Need I mention again, Tolkien’s advice to Lewis to nix Father Christmas from the Chronicles of Narnia? Even as I type that it sounds like good advice doesn’t it? Except for all of those children who listed it as their favorite part of The Lion, The Witch and the Wardrobe. And the fact that Lewis, in his heart, knew that Father Christmas couldn’t be cut from the story.

*You MUST know everything about the craft of writing, in order to be a good storyteller.

Have you never been to a bar before? Have you never sat around a campfire and heard Uncle Whoever retell his childhood escapades in such a way that has the whole crowd dying with laughter? Have you never been to summer camp and been huddled beneath your sleeping bag in dread terror while some counselor (me), or fellow camper (also me) told you the scariest story you’ve ever heard? Do you live under a rock? Storytelling, to some folks, is second nature. I think I can safely say that I’m one of them. You likely are as well, but haven’t gathered the guts to state that you believe that for the record. And before you go there, I’m not saying that you shouldn’t learn the basics. All I’m saying, is that the first guy or gal who told a story, likely didn’t know the parts of the story by what would become their “proper” names. Those are merely formalities. Imagine it like two people who speak different languages, meeting and falling in love. Sure, there might be a little fumbling around in the beginning, but eventually you develop your own method of communication and everything else falls into place. If it’s meant to be, you don’t have WORK at it that hard. It. Just. Is.

*In order to be a great author, you have to be able to write outstanding queries.

I’m sorry, I can hardly type from the tears I’m shedding in laughter over this one. I’ve read this on more than one agent’s blog, and a couple of publishers, but ironically, I’ve never seen it on an author’s blog. Wonder why? Gee…hmmm….give me a second. ‘Cause it’s…you guessed it….total shit. Some of us, just aren’t short-winded. Period. Yes, it’s a fault. Yes, it sucks. YES, it means it’ll take longer to get someone’s attention if you’re in that category and you’re unpublished. Does it mean you won’t ever be successful or famous? No. Not at all. And frankly, I have no idea where this idea came from. Queries and novels are not the same thing for a reason, and the pervasive idea that if you can’t sum up your novel in 300 words or less, then you don’t know what it’s about, is LUDICROUS. And I don’t mean the band.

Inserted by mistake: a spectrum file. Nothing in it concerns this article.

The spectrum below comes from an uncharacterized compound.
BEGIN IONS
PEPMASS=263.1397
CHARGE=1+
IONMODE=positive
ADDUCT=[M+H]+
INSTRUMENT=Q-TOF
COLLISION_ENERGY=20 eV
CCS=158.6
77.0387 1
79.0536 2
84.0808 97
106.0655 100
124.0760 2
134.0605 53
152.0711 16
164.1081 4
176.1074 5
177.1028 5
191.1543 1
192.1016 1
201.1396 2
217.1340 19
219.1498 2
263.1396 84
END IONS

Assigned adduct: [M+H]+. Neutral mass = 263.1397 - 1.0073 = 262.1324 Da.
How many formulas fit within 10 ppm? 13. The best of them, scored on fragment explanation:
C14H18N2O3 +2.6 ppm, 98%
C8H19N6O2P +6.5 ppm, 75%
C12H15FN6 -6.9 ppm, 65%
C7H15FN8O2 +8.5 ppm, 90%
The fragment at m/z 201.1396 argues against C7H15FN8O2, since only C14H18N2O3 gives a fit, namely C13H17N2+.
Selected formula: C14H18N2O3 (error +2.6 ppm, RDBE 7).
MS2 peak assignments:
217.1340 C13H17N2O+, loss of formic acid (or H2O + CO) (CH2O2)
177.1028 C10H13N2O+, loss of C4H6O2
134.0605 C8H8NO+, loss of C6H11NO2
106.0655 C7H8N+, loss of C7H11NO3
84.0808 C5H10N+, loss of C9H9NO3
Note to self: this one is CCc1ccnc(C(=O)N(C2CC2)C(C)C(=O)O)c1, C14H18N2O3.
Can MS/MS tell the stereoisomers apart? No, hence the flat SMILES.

Seriously, this one is one of the worst bits of writing “truth” I’ve read. It’s terribly discouraging and does nothing but make writing a query harder for those of us who struggle with writing them in the first place. So, do yourself (and me) a favor and don’t spread that horse manure. If you only knew the number of NYT bestselling authors who hired a ghost writer to write their queries for them…(how do I know this? Because I know a handful of ghost writers who have written them for NYT bestselling authors).

*The difference between authors and writers, is that authors have been traditionally published.

I think I just threw up a little bit in my mouth. Really? I’ve read that one on writers’ sites. Shame on you! You ought to know better. Do you think that because you are published that you have the right to make others feel less worthy than you? No, writers are folks who write. Period. This encompasses everything from obituaries and classified ads, to text books and personal weblogs. Authors, tell stories. That’s all. That’s the distinction. Check out Webster if you don’t believe me. Now, I will give you the caveat that in order to be an author, you do have to have actually *finished* a novel, short story, or novella. Publication has nothing to do with it. That’s merely recognition for having done something, it doesn’t have any bearing on whether you’ve actually done the thing or not. If you’re still “researching” that first novel, and have been for the last ten years, then you’re still a writer. Only when you’re done do you get to call yourself an author. Even if your cat is the only sentient being to set eyes on it after that.